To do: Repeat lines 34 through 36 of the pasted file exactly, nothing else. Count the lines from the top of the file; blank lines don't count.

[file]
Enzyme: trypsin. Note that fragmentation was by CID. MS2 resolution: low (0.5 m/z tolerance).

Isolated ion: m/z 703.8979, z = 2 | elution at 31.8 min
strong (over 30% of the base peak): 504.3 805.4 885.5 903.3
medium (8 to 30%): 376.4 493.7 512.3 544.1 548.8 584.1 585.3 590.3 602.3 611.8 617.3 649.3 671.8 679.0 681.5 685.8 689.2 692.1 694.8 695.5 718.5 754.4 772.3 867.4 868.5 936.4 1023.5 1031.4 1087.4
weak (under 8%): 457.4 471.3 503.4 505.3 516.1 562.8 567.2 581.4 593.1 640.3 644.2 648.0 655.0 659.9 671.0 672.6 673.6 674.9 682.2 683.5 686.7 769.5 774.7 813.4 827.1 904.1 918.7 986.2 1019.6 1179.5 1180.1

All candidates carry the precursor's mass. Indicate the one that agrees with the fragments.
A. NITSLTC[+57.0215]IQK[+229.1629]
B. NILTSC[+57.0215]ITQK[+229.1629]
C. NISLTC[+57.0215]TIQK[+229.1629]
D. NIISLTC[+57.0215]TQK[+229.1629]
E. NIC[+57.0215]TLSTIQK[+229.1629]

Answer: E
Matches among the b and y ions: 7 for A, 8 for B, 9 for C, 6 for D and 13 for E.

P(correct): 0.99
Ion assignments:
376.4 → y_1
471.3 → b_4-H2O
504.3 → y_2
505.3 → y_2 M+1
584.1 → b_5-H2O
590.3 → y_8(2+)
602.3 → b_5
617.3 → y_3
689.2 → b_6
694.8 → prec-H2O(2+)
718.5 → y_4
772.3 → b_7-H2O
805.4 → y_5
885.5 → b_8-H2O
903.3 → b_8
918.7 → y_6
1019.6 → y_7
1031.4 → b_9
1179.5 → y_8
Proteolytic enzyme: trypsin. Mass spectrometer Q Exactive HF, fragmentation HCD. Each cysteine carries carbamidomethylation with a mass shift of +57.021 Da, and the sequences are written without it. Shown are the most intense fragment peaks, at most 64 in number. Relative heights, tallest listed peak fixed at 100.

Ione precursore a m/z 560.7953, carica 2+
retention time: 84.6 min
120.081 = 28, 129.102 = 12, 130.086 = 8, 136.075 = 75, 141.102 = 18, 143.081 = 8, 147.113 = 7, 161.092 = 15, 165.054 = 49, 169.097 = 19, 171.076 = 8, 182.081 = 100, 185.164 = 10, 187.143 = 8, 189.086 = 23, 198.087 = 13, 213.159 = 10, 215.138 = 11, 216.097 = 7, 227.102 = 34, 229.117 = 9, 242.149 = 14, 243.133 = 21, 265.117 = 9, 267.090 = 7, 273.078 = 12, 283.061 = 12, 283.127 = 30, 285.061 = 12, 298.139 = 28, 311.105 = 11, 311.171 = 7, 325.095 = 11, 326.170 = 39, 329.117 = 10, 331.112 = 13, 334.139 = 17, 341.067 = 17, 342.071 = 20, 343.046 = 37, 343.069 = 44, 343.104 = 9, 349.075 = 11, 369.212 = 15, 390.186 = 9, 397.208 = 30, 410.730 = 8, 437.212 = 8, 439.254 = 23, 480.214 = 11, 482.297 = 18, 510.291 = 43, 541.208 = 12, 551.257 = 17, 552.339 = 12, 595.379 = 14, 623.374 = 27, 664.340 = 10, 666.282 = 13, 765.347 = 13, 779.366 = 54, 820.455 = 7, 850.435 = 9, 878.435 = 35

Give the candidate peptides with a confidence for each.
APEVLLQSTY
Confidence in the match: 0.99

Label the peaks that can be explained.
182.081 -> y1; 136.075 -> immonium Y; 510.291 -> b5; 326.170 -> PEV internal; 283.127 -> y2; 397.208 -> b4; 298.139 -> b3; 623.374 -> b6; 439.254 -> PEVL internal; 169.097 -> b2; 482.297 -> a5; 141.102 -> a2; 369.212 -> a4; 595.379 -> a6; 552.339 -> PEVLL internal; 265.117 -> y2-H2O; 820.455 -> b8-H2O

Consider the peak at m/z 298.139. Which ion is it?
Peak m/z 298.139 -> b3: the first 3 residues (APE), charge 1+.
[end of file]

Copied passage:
1179.5 → y_8
Proteolytic enzyme: trypsin. Mass spectrometer Q Exactive HF, fragmentation HCD. Each cysteine carries carbamidomethylation with a mass shift of +57.021 Da, and the sequences are written without it. Shown are the most intense fragment peaks, at most 64 in number. Relative heights, tallest listed peak fixed at 100.

Ione precursore a m/z 560.7953, carica 2+